Never Take Your Healthy Teeth for Granted

About Me

Never Take Your Healthy Teeth for Granted

When I was growing up, my mother took my three brothers and I to the dentist for check-ups every six months, and while my brothers all tended to need cavity fillings after the exams, I didn't get a cavity for almost my entire childhood! That led me to start feeling like my teeth were "invincible," and once I moved out of my parents house, I started skipping my trips to the dentist. I soon regretted it, because I developed a toothache that put me through the worst pain of my life. I went to visit the dentist, and he told me that not only did I need a root canal, but I also had two additional cavities to fill! I have since dedicated myself to good oral hygiene, and I decided to start a blog to share my oral health tips and encourage others to take care of their teeth!



Latest Posts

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3 Signs You May Have Gum Disease

A lot of people think that seeing a little bit of blood when they brush their teeth is perfectly normal. However, like in most cases, seeing blood isn't good. It means that you have a problem. The more blood, the bigger the problem. If you are seeing blood when you brush, that's a sign that you have gum disease, also known as gingivitis. There are several other signs that you have this problem.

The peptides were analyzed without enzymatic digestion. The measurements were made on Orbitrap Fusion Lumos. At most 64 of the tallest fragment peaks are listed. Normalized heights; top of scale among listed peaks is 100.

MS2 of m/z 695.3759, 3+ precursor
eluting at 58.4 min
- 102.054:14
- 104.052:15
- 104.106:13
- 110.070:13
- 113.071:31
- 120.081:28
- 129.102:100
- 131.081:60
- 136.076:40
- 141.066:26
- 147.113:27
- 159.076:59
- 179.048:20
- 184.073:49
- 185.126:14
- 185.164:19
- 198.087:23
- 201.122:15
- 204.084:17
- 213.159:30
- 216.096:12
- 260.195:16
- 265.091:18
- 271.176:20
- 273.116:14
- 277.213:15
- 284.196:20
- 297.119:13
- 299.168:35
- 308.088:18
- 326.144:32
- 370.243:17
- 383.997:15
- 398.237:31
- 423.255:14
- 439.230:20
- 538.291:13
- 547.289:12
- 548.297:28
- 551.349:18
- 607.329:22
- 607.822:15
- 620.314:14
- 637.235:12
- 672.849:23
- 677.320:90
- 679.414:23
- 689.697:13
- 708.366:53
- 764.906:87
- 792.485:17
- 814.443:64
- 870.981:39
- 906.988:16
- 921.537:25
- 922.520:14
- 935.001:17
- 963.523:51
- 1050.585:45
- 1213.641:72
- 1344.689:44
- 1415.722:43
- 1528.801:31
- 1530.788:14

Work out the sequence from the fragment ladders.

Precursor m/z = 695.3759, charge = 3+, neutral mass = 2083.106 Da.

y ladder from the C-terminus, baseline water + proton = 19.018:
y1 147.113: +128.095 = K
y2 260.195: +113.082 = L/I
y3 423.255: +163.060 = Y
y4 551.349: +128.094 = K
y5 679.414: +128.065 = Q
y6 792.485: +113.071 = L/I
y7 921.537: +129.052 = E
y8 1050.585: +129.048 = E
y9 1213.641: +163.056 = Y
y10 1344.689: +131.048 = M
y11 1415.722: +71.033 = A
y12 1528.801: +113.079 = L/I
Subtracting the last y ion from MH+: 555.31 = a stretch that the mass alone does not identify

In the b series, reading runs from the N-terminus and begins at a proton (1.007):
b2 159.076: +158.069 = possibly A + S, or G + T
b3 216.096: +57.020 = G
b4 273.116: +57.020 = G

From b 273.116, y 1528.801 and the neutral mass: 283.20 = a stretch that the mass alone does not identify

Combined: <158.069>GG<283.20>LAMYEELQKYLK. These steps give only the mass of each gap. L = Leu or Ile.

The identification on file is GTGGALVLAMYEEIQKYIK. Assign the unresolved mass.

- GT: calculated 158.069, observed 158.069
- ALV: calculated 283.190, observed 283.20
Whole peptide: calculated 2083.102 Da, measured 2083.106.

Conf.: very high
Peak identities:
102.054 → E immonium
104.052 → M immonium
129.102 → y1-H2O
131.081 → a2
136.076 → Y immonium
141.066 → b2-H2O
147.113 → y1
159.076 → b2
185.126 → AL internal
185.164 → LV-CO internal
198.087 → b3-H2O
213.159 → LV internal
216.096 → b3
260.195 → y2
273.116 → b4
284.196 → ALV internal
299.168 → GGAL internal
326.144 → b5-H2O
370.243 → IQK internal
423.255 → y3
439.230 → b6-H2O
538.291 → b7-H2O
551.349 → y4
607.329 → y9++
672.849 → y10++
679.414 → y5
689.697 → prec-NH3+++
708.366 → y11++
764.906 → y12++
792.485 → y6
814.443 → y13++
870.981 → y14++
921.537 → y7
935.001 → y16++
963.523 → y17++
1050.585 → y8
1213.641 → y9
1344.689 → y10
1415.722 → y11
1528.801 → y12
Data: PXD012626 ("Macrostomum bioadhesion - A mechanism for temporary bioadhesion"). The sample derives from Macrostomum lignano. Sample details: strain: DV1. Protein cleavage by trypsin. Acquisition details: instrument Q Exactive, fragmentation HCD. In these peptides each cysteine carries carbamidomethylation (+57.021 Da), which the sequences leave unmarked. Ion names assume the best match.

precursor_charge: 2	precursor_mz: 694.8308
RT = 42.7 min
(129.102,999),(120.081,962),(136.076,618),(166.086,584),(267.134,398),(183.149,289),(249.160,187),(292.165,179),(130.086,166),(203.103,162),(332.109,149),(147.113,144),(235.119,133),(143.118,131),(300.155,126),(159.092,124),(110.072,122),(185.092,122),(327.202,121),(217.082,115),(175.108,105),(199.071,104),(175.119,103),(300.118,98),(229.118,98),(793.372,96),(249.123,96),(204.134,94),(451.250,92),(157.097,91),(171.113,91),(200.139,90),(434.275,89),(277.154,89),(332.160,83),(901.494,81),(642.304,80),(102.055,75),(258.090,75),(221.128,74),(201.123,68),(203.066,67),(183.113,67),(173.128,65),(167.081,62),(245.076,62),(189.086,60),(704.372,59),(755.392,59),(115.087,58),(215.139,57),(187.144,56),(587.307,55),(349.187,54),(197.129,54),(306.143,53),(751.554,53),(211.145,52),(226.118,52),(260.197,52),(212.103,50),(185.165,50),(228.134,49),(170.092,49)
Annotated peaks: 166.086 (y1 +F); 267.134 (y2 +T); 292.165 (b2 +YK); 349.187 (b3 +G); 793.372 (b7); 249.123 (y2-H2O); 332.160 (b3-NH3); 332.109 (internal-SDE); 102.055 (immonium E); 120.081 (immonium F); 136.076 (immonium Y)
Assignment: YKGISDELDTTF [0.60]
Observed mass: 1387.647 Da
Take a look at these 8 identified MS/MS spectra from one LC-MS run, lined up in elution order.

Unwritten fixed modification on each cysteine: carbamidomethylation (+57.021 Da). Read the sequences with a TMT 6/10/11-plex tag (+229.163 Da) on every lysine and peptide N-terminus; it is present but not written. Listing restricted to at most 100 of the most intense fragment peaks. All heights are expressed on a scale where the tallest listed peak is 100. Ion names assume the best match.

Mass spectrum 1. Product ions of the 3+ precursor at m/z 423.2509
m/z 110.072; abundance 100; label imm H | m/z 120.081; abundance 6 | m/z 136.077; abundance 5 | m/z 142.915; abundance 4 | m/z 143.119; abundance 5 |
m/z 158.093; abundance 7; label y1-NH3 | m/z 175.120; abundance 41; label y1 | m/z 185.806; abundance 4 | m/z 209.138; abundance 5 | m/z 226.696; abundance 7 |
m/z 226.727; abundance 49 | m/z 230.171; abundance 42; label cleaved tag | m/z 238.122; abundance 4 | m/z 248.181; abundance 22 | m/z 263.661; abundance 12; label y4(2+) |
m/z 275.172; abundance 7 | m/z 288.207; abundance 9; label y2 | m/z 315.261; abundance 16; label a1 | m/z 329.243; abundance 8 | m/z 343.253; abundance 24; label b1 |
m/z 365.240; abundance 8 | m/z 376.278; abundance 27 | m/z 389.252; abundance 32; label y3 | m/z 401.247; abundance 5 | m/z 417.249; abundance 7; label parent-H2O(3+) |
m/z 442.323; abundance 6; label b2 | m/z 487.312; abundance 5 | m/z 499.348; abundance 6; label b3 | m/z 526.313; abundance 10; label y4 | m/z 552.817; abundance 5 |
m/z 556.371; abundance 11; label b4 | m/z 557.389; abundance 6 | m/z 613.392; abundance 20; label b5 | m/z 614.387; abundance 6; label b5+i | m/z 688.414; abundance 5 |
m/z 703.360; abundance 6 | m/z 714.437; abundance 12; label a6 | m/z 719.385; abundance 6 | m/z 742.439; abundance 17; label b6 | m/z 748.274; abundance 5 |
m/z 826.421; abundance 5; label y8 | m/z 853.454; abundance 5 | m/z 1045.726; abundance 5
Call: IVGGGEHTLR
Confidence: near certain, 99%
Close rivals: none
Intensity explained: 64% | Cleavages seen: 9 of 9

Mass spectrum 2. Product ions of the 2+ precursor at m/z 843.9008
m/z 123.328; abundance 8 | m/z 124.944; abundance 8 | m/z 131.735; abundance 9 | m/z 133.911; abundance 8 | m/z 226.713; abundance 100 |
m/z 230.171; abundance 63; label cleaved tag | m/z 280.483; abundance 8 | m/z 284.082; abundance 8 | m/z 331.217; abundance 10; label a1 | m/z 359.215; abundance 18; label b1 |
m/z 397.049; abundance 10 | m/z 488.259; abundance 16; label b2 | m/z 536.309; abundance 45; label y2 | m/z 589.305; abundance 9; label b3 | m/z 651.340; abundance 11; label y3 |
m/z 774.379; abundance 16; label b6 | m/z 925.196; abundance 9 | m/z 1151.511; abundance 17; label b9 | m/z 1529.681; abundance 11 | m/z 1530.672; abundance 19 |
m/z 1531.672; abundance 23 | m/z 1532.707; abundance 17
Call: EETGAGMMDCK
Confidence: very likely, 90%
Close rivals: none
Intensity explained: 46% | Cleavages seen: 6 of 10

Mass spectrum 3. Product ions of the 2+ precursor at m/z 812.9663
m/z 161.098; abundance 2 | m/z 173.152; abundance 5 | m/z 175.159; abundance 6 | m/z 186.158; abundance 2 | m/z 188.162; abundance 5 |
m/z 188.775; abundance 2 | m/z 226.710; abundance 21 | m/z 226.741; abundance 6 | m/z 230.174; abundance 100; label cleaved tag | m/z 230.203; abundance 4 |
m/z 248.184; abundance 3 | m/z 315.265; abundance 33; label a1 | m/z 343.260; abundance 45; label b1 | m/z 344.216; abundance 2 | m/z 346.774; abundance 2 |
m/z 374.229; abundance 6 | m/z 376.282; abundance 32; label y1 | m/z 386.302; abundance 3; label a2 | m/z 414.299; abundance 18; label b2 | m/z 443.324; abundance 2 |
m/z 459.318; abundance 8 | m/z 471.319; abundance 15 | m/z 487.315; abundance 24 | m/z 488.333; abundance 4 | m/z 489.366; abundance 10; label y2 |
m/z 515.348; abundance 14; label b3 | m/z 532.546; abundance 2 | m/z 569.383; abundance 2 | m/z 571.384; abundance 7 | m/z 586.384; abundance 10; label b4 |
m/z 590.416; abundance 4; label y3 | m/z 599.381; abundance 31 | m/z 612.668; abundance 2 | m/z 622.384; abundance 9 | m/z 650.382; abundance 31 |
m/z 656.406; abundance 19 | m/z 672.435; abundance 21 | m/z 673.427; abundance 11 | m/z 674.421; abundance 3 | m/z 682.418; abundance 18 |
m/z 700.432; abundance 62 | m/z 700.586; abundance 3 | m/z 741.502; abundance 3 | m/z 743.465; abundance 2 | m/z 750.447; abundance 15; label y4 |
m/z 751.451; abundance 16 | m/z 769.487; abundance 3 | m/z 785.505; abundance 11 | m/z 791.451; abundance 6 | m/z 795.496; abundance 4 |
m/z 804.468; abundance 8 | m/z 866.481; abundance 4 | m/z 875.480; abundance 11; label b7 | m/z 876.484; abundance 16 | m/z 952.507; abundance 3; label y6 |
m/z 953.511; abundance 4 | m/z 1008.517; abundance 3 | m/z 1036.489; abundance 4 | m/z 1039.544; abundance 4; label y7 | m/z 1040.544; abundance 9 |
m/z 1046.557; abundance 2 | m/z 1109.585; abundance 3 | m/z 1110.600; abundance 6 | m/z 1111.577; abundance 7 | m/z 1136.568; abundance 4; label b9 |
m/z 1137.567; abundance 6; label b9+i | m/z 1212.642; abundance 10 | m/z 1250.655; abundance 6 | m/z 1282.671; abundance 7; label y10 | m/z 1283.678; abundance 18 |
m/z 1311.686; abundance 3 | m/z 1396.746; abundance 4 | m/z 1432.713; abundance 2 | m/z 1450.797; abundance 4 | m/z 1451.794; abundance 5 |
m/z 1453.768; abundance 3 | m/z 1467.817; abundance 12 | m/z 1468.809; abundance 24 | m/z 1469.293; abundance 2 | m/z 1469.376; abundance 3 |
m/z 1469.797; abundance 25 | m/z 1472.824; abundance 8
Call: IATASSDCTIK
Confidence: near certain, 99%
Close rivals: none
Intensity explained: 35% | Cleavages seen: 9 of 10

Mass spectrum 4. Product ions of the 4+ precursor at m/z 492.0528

Puffy Gums

Another sign that you might have gingivitis is that you have puffy gums. The puffiness would be right around where they meet your teeth, and may be worse after you brush your teeth. That's because you are irritating the gums that are already irritated. The puffier your gums are, the more severe the gingivitis is. 

Receding Gums

If your gums are starting to recede and you have less gum around the root of your teeth, then that's a sign that you have advanced gum disease. As part of your gum disease, pockets start to form around the base of your teeth, right where the teeth meet the gums. Those pockets let plaque and bacteria gather in them, which is what irritates your gums, causes them to be puffy and causes them to recede. The more your gums recede, the bigger those pockets are. The larger the pockets, the puffier your gums are going to be and the more they are going to recede. It's a vicious cycle. 

Bad Breath

Another symptom of gingivitis is that you have bad breath, no matter how much you brush your teeth or use mouthwash. There's a good reason for this. It leads back to the fact that those pockets are forming around the roots of your teeth and that there is all that bacteria that is gathering there. That bacteria, along with causing cavities and your gums receding, can cause your bad breath. The bad breath may be alleviated somewhat after you brushed your teeth, but it will come back during the day and get worse the longer your day goes. You may want to brush your teeth during the day, like after lunch, just to make things better. 

If you think that you have gum disease, you should get into see your dentist as soon as possible. You want to do everything you can to treat your gum disease as quickly as possible, so that you can keep any permanent damage from happening.